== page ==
By Jeff Noble / Staff writer
It’s given Tri-Countians a taste of the world once a year, by serving up foods, festivities and fun from nations spanning the globe. In return it’s served up life-saving medicine given to children in less-developed nations.
And once again, Rotary Clubs in Corbin and London are teaming up to seat you at the table at their International Dinner this month.
It’s the fifth annual event for the two clubs, with last year’s event held at the Corbin Civic Center. This year’s Rotary International Dinner is Saturday, Feb. 16 at 7 p.m., at the London Community Center downtown on Main Street.
The way one Rotarian put it, the dinner’s become appointment eating for February.
“We’re looking at about 15-20 countries that will be represented at the dinner. They include Brazil, Colombia, Italy, Japan, Greece, Mexico, the Dominican Republic and of course, the good ole USA. The food is outstanding, and there’s something for everybody’s taste buds. The band is called, ‘Swell,’ and they’re kind of a hybrid band with an international flavor. We’re expecting 350 people in attendance, and a great night out,” said Debbie Hardin, a Corbin Rotary Club member and the Corbin Chairperson for the dinner.
London Rotary Club member Jamie Harrison was there at its creation in 2009 and has worked on the dinner ever since. “It is a very world-cultured event, and no one in the area has anything to rival all the different types of food available to them one night a year. It’s not your typical catered event. It’s something to experience. It opens people’s eyes to what the world has to offer.”
“It’s just really a celebration of diversity in our community. We have the food, the festivities and the proceeds going to a good cause,” noted Kathryn Hardman, London Rotary Club member and Rotary District 6740 Governor, during a phone interview Friday.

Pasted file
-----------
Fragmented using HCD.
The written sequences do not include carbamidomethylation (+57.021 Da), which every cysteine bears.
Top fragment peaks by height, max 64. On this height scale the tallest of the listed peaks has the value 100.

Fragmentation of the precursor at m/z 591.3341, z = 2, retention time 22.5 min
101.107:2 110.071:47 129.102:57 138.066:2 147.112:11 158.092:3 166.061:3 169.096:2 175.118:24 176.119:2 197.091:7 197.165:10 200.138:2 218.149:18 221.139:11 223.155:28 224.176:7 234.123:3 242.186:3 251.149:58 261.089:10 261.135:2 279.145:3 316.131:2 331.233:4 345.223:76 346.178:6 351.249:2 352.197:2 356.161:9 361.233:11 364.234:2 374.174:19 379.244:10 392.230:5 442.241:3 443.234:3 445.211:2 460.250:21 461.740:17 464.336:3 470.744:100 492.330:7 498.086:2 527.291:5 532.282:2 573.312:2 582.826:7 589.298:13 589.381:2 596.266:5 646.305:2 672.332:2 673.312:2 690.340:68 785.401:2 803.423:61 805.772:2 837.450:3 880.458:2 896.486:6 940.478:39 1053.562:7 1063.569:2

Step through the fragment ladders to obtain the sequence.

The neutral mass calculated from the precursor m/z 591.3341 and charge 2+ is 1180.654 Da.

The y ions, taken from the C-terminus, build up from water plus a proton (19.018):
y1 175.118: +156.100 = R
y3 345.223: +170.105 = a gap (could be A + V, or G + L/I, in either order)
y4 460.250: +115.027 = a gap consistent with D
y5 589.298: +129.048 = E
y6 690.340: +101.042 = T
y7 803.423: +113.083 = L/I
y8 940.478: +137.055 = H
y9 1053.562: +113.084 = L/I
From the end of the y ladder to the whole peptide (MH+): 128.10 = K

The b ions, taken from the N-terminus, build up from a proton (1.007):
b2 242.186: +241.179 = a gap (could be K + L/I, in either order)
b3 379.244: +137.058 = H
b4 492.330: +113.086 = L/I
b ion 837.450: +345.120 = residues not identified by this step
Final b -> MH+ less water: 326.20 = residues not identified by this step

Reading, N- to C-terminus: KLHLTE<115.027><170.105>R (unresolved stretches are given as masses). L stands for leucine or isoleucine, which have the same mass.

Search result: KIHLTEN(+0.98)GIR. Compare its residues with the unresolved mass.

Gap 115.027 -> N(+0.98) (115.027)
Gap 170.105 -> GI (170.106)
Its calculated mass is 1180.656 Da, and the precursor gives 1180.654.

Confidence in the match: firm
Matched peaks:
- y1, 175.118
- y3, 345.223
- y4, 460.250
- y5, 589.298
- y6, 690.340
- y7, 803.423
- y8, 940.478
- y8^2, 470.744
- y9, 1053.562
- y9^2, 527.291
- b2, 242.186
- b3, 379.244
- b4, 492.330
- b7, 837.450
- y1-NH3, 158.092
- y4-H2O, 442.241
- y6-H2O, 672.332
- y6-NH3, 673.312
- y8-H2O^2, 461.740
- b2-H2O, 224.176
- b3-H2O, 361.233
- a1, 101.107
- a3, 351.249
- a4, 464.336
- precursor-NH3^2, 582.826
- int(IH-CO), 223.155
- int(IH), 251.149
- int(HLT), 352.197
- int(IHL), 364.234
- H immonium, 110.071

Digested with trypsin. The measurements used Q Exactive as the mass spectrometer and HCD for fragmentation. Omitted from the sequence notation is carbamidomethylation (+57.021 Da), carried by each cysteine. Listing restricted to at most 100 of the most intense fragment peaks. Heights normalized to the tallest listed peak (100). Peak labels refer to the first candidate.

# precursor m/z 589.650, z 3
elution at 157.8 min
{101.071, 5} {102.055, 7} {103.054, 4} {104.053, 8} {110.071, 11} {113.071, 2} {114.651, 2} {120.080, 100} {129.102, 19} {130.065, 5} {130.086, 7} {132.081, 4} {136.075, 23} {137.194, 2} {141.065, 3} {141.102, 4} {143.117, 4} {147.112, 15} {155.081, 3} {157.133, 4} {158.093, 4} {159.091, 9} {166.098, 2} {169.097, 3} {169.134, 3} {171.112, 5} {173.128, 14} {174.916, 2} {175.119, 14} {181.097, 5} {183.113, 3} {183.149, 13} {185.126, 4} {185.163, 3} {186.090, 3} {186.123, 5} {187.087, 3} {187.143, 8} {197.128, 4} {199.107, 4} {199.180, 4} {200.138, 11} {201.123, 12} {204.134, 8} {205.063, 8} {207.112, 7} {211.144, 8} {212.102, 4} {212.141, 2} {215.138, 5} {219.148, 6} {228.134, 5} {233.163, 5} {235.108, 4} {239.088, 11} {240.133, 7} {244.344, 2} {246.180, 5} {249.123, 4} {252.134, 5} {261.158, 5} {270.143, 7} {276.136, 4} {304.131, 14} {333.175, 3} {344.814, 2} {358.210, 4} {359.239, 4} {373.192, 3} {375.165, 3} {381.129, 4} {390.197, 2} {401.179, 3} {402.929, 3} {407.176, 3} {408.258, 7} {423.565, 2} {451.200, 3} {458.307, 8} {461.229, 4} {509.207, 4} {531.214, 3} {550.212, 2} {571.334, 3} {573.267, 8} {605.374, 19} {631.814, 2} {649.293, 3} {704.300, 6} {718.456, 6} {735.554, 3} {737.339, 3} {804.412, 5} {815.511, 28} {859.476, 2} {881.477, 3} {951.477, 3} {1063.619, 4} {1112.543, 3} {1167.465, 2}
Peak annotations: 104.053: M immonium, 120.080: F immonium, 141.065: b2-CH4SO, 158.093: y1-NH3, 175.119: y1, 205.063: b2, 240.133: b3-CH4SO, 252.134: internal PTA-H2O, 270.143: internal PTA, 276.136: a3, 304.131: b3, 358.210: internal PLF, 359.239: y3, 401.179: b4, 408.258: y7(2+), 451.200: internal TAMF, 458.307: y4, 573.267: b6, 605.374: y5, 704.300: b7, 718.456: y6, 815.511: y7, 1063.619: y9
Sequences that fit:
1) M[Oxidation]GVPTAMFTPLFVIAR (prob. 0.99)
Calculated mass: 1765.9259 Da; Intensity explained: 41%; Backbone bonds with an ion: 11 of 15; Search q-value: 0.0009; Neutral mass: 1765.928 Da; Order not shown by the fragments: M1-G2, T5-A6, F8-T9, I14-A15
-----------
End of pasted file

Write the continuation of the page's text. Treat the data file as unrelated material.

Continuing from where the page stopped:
Tickets for the International Dinner are $25 for adults and $12.50 for children 12 and under. You can also buy a reserved table for eight for $250, or a table for 10 for $300. Tickets are available at the door, and from any Corbin or London Rotary Club member. They’re also available in Corbin at Baptist Regional Medical Center, and in London at Minuteman Press.
In addition, vendor space is available for the event, for those wanting to serve food and have international-themed displays. You can contact Hardman at 878-9134 or Hardin at 523-8540 for more information.
The “good cause” is to put polio in its place. For good.
According to the Rotary International website, polio cases worldwide have rapidly declined since 1985. Back then, there were 71 polio-free countries, including the United States, compared to 125 polio-endemic countries.
Last year, 193 countries were polio-free, with only three polio-endemic countries.
Until the invention of the Salk vaccine in 1953, polio — a crippling and potentially fatal infectious disease — was a major health problem in this nation. Rotarians say that if the fight isn’t finished now, more than 10 million children under the age of five in the world could be paralyzed by polio in the next 40 years.
“It’s important to define what the ‘Polio Plus’ project by Rotary International does. It’s the largest humanitarian project in the history of mankind. There’s been well over two billion inoculations of children across the world,” Corbin Rotary Club member Rev. John Burkhart said Thursday.